It is interesting to watch the faces of people when they hear what I do for a living, not so much writing or decorating, but when I answer photo stylist I see a quizzical look followed by “What is that?” After I explain, usually the head nods and the response is “Oh, I thought you meant hair stylist.”

I didn’t know myself what I photo stylist was until I was one. An associate who worked in the advertising industry knew of my design/decorating work and my eye, so to speak, and asked me to design a series of vignettes featuring bead board panels for a client of his. I subcontracted this work for his advertising agency as a freelance photo stylist, and my new career was born!

So after I describe what I do as a photo stylist, I usually hear “That sounds like so much fun!” And it is. Imagine this: you get to go to a setting (business, house, outdoor) and make it look nice for a picture. Even more fun is getting to build sets inside warehouses, decorate and appoint them, and then tear them down and start again. Think of it as having a life-size dollhouse with big people furniture and accessories to play with.

Photo styling is also much work and requires a keen eye for detail and meticulous organization. In my experience, the concept for a photo shoot is discussed with an art director. He or he is the one who pretty much facilitates everything: budgeting, hiring crew, designing the mechanical & electrical aspects of the job, etc. This concept is then discussed with the photographer who designs the lighting, arguably the most critical aspect of any shoot. Much of my work as the photo stylist involves constant interaction with the photographer to make sure the lighting is correct for the setting, especially if we are mimicking outdoor lighting indoors, say through windows.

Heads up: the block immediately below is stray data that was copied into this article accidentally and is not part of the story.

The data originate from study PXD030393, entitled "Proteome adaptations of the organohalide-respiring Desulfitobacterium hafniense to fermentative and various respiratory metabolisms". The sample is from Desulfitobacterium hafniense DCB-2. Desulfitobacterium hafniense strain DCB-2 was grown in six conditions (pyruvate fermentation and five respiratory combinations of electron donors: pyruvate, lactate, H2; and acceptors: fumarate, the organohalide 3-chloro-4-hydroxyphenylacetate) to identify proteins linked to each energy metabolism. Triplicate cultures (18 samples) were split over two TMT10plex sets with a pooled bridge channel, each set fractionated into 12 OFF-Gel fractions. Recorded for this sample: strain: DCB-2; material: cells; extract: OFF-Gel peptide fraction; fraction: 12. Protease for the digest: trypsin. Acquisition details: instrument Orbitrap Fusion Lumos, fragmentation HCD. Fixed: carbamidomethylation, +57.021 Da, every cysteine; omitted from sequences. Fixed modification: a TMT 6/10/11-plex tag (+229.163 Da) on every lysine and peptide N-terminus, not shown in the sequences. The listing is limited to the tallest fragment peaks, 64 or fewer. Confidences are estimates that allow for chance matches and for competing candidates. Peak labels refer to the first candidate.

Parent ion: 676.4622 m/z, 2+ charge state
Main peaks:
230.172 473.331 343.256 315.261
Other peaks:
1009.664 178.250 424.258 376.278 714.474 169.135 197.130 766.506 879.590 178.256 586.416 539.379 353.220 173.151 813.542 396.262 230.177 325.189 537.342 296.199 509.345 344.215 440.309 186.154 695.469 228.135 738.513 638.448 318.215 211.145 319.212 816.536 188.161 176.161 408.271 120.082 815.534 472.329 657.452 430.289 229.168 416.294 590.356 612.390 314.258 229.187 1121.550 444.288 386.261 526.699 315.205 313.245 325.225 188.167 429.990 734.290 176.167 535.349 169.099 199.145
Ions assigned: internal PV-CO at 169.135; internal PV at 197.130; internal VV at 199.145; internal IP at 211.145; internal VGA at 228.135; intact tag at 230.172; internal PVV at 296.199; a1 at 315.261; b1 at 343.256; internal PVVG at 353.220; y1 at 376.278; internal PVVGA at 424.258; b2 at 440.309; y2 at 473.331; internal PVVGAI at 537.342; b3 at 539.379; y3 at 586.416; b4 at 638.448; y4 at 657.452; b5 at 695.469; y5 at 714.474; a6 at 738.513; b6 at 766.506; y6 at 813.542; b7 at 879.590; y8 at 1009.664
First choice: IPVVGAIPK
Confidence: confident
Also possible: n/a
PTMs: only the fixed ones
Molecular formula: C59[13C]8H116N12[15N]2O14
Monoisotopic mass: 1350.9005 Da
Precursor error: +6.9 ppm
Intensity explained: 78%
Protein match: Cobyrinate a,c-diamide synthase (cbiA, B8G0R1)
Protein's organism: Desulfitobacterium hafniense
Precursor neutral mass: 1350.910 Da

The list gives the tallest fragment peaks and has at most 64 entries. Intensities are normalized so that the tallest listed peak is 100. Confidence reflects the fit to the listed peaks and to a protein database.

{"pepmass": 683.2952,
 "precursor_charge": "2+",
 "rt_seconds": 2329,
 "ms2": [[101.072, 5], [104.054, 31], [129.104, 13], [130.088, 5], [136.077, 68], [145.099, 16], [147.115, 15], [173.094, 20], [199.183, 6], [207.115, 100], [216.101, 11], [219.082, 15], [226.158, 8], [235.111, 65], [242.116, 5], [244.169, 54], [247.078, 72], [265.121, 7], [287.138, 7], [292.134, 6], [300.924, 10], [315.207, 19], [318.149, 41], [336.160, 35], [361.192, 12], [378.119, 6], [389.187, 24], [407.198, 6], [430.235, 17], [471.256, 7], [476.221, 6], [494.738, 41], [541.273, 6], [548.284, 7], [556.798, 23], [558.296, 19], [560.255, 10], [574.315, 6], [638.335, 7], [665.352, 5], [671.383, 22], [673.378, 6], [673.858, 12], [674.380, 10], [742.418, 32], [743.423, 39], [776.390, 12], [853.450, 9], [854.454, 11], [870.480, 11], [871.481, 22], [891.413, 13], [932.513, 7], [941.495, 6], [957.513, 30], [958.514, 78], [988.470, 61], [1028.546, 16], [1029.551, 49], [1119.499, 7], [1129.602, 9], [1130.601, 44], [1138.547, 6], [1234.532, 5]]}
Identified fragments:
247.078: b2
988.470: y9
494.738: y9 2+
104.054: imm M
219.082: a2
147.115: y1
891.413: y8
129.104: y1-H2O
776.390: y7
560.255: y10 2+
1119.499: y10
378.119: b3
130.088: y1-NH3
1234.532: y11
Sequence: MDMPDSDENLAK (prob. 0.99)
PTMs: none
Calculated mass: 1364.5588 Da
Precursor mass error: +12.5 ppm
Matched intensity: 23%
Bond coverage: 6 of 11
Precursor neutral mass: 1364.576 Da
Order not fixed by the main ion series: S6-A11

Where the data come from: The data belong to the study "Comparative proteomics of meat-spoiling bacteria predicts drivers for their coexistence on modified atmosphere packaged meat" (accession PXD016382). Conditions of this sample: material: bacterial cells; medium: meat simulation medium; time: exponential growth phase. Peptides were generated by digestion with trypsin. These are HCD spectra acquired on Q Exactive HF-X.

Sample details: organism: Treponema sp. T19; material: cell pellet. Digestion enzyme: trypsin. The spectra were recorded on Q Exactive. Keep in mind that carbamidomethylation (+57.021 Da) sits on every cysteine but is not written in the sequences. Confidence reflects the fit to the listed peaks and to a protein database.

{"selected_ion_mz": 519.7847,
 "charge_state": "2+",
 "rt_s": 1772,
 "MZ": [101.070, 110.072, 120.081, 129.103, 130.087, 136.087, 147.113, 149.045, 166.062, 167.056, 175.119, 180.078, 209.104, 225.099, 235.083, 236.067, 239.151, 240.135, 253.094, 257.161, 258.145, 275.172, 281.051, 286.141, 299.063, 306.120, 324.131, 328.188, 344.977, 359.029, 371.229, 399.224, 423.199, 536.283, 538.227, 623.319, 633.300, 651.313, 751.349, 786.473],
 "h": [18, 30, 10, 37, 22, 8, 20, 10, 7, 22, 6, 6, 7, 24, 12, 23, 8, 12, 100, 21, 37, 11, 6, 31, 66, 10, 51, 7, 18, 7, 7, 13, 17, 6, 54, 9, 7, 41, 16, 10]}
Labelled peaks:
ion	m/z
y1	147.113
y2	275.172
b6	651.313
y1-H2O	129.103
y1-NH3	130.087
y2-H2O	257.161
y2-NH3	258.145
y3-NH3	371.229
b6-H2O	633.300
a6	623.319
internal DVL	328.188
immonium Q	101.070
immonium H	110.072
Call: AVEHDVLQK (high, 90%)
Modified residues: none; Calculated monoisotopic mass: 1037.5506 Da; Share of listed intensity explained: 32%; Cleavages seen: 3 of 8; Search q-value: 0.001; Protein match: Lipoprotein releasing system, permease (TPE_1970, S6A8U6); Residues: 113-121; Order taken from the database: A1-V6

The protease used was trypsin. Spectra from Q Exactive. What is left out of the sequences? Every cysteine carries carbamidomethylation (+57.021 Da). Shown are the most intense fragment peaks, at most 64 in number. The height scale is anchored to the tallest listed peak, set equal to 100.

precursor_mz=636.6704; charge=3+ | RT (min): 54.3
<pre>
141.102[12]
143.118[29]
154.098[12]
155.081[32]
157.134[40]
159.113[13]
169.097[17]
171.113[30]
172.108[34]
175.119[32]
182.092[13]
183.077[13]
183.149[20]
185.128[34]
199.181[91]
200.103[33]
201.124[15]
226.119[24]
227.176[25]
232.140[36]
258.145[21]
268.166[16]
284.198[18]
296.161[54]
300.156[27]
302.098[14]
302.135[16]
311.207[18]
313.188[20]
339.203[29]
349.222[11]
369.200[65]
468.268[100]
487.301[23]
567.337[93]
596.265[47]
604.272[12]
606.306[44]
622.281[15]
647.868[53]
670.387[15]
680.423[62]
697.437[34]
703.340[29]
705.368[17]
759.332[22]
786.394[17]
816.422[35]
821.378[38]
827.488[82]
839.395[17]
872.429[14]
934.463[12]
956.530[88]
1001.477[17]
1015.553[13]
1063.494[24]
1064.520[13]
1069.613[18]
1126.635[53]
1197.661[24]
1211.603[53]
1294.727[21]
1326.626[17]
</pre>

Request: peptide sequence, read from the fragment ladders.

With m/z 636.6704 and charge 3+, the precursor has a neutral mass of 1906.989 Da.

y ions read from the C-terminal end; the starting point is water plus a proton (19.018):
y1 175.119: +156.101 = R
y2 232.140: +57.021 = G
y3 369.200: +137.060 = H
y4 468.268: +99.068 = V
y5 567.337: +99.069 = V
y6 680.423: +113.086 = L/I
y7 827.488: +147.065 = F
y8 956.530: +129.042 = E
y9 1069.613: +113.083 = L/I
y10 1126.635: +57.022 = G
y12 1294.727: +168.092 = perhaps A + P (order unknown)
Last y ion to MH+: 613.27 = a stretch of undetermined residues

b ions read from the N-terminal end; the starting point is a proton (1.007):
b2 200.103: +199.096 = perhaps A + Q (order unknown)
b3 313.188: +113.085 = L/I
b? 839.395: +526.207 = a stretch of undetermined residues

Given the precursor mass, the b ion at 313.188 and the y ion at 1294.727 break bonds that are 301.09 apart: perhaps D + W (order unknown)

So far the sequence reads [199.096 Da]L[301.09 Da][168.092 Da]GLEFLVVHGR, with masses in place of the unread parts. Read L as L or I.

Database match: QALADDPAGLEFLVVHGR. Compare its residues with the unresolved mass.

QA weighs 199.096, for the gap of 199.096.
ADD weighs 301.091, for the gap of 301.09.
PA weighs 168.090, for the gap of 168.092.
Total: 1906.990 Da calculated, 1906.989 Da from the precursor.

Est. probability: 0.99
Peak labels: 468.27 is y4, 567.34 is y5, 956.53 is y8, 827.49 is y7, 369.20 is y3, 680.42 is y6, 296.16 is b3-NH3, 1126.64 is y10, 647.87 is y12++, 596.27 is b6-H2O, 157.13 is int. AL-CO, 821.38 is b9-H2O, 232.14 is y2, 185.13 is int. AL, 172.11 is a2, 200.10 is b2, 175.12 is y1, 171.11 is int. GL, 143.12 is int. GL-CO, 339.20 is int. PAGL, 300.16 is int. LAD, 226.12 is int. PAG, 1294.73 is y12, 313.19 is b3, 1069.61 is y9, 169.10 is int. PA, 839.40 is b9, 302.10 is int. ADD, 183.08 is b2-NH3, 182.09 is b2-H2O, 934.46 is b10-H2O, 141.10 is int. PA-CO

I must say that I have been lucky enough to work with two of the best photographers in the business, Patrick Hood and Robert Rausch, both of whom live in the Shoals area and travel around the world for the likes of the American Photographer and the New York Times. In their professional manner, they defer to me as the stylist, the eye. However, these two could shoot with a blindfold and capture the image. They are that good.

I mentioned work. An important aspect of each job is legwork and lots of it. Even if I am lucky enough to have an assistant budgeted, I still spend days and sometimes weeks gathering from a list of every minute detail in a setting, down to the floors. I work with furniture stores & art dealers. I also rent as much as I can and then purchase whatever is in my client’s budget. I always pilfer my own home and studio for props and borrow items from friends who don’t mind. Sometimes I kick in my own funds for props, especially when I can justify a birthday or holiday gift for someone. (With one shoot in particular, I didn’t mind a low budget because the shoot was right before Christmas. So perfect accessories for the shoot became perfect gifts for special people.) After shoots, everything has to be packed away in my SUV, picked up by furniture stores, and otherwise hauled off the set just the way it was hauled in.

When you look at the photos in my gallery, I’ll wager you can’t tell which rooms are in real homes and which are sets built in a warehouse or which flowers are real and which are artificial yet perfectly at home in outdoor settings. Every photograph tells a story after all. If we are successful, the image stands for itself and we, the photographer and the stylist, are invisible. It is our job to be invisible.

Emily has styled for the following companies:

American Pacific: Photography by Patrick Hood
Billy Reid Photos by Robert Rausch
• “Cella” Airstream Project – NO’ALA Magazine September/October 2016 – On the Road Again (Pages 88-96). Photography by Tera Wages
Design the Space – Online retailer of American Pacific and Mantelcraft products. Patrick Hood Photography
Distinctive Designs – Patrick Hood Photography
Hund Haus Wine & Spirits
MantelCraft – Patrick Hood Photography
Marriott Shoals – Patrick Hood Photography
Tiffin Motor Homes – Allegro Staging, Robert Rausch Photography
St. Florian Fiber Farm – Robert Rausch Photography